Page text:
I am thankful for the many opportunities this company has given me and if next week I’m one of the chosen to be eliminated; I will leave with a professional attitude and with dignity.

    It makes no sense to burn any bridges. Your manager may be included in the layoff and they may want you to work for them again.

  3. Anonymous Says:

    I’ve been thinking that Tara isn’t your problem, and I bet she is dealing with a lot of strings controlling what she confirms and acknowleges. As you see from the movement of GCI, there’s a lot of money money riding on her answers, too. That being said, there is no excuse for Tara ignoring you when Gannett did put out a public statement. And she did sell her soul when she went over to the dark side, so her background in a newsroom is now irrelevant. Like others who have used Charon’s services, she can never come back, and I think she knows that.

  4. Anonymous Says:

    Here’s the deal:
    It only takes a moment to type:
    “I’ll get back to you on that.”
    or
    “I don’t know, I will have to ask.”
    or
    “We aren’t commenting on that just now.”

    Considering the readership of Gannett Blog, one would think that some response (however unsatisfying) would be better than silence as far as GCI is concerned
    That said, I think we should remind ourselves that Tara (who I never met) merely relays the answers. She doesn’t come up with the answers and likely had no authority to even answer about the things she does know without somebody above her giving her the OK.

  5. Anonymous Says:

    I suspect that she only responded to you originally to correct incorrect information you were putting out. Now that this blog has become a bit of a car wreck, it’s not even worth attempting to correct the inaccuracies.

  6. Anonymous Says:

    Charon?

  7. Anonymous Says:

    Charon is the ferryman who carries souls over the River Styx.

  8. Anonymous Says:

    Jim, you write a lot about your blog’s growth, but we haven’t heard much about your ad revenue lately. Is it still pennies and nickels? If it is, why not seek out paid ads (CareerBuilder would be perfect!)and make your part-time job more profitable, so you can ensure the blog stays around. If you’re not comfortable making money, you could turn it into a foundation or a non-profit. Either way, give us the goods on how much loot you’re bringing in from Gannett Blog.

  9. Anonymous Says:

    Jim, you should have employers looking for journalists, middle managers and even upper management pay for advertising on this blog.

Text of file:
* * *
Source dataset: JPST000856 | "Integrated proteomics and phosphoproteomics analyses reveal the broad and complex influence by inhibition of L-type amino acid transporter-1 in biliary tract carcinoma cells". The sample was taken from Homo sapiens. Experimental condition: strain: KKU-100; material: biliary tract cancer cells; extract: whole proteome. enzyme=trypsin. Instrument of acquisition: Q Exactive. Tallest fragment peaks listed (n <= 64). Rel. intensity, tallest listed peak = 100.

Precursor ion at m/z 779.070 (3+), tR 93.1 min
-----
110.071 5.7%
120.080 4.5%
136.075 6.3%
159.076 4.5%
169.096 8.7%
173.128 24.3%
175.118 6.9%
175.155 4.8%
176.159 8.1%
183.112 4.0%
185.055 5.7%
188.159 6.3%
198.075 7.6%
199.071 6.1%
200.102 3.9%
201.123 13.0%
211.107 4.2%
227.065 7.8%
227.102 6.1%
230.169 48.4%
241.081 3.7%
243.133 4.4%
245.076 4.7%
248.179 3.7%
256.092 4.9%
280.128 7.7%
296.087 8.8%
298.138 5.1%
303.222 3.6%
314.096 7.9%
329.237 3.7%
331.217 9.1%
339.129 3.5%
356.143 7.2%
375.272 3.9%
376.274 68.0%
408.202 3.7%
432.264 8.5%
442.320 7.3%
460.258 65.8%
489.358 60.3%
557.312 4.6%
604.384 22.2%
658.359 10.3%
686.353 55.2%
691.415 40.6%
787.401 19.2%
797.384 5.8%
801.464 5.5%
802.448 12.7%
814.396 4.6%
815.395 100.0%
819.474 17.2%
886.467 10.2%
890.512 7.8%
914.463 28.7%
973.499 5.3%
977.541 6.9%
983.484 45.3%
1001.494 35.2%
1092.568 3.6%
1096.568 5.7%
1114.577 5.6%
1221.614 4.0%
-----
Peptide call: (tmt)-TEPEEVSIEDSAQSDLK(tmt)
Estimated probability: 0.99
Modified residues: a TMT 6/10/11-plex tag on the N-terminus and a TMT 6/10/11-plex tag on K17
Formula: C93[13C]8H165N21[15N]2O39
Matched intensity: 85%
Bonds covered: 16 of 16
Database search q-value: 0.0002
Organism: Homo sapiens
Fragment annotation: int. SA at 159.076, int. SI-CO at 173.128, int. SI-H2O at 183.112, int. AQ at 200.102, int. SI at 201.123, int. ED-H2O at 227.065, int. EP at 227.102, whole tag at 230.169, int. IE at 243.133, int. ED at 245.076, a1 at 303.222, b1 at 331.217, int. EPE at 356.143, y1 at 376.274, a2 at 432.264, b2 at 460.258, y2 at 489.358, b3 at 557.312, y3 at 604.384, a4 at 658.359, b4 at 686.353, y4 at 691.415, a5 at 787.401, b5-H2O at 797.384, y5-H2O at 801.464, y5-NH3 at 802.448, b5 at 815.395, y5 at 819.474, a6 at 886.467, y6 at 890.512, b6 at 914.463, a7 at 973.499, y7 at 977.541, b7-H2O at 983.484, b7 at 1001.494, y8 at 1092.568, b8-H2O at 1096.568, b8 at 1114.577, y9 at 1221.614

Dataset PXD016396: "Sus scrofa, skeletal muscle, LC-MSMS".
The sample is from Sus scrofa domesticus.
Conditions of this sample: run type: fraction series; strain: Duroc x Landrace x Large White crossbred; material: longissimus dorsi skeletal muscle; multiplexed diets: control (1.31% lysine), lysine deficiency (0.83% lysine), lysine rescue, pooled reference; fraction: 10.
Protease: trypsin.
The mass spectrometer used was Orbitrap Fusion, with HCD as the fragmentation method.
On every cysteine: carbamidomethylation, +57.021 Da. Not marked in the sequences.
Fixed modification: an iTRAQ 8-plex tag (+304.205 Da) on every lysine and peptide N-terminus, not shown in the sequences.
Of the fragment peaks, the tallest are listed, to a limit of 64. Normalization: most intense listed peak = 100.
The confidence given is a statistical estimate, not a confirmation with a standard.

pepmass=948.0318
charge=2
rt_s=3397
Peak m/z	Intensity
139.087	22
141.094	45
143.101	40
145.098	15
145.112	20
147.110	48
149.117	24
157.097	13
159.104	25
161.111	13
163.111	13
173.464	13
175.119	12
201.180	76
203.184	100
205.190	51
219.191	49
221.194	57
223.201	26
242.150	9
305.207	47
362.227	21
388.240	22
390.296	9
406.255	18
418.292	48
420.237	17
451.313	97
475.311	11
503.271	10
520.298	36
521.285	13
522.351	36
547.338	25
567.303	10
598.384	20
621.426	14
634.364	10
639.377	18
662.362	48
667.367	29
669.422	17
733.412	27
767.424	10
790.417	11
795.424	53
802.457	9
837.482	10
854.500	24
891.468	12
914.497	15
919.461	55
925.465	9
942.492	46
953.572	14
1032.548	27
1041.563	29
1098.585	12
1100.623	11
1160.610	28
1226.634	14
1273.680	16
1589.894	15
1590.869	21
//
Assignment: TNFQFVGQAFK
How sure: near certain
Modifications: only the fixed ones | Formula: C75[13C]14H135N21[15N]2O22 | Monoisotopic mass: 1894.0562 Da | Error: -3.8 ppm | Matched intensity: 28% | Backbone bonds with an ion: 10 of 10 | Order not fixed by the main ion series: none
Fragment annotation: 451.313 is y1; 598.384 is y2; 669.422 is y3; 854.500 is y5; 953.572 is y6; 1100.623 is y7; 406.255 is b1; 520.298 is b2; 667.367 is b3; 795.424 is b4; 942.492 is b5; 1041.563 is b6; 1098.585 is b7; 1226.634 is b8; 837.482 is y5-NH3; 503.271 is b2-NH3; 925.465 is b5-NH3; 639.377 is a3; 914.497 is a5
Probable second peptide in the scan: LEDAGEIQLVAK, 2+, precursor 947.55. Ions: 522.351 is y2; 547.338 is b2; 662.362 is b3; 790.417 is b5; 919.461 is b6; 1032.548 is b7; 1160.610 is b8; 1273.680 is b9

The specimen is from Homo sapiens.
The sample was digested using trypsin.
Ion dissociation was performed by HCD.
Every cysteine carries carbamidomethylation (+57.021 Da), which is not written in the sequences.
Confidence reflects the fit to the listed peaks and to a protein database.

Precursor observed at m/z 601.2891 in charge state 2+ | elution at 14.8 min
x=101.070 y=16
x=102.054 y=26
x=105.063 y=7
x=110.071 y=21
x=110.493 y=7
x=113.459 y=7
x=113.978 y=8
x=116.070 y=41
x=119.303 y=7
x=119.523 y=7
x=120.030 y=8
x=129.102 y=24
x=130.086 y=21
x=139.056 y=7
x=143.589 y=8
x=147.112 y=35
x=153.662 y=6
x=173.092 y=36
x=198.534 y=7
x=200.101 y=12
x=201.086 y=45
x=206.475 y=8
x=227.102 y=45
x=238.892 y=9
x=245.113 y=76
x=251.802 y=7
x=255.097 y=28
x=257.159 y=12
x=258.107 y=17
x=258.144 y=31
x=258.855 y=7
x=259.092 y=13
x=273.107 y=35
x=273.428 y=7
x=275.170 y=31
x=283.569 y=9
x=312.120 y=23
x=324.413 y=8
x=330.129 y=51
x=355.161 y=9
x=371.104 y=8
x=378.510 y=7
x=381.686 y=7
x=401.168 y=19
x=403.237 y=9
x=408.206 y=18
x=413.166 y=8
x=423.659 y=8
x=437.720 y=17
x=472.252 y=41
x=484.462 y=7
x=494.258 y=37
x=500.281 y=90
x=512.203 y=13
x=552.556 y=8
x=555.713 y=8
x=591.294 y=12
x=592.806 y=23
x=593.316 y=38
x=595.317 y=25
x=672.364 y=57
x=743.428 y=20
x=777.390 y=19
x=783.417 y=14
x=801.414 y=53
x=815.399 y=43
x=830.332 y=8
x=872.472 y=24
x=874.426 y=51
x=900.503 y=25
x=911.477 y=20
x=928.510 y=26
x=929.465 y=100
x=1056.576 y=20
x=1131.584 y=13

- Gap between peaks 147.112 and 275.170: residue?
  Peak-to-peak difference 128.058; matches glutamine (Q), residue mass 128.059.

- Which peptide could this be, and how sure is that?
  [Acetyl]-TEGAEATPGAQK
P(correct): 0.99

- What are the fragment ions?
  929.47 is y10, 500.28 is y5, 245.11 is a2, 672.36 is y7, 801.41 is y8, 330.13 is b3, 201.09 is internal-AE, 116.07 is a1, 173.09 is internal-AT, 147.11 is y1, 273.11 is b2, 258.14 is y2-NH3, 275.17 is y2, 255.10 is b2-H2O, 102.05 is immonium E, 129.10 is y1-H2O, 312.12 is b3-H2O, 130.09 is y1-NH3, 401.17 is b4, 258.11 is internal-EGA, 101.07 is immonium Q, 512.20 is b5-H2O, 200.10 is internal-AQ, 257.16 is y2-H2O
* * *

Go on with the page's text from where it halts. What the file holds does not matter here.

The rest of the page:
10. Anonymous Says:

    11:04: The company is a car wreck, not this blog.

  11. Anonymous Says:

    10:22AM

    RIGHT ON!!!!! Finally someone wrote something that makes sense. All of us control our own destiny. Move or get run over.

  12. rmichem Says:

    Tara,is just a the P.R. voice of Gannett. No matter who is sitting in her chair, they would be saying and doing the same things. So do not hold her personally responsible, for GCI actions. What I would be interest in knowing does anyone, know of a similar type of Blog, for another publishing business.

  13. Anonymous Says:

    McClatchy Watch, but it’s not as good as this one (and I didn’t say that to kiss Jim’s ass).

  14. Anonymous Says:

    Another thing to keep in mind with the viewer statistics – “Unique Visitors” doesn’t really mean “Different People” – it means “Different Browsers that don’t clear their cache”.

    I read this blog on three separate computers depending on where I am at the time. I count as three of those unique visitors. I suspect that I’m not the only one…

  15. Mr. Yesterday Says:

    I could care less what the Gannett PR flack has to say. Regardless if it’s Tara or anybody else, the message to this audience would be the same convoluted, highly filtered, corporate BS. Given how (rightfully) hostile most of us are on this blog, what’s the Gannett PR flack have to gain for engaging? Nuthin.’ I think dropping an e-mail to correct an egregious error contained here is probably the best policy from her end. Anything else that needs to be said will be contained in the same canned tripe the rest of the world gets.

    Jim can kiss and make up, but the truth if is the Gannett PR Flak were to provide anything substantial to this blog, many of us would simply mock and scorn. Tara is bright enough to know that.

  16. Anonymous Says: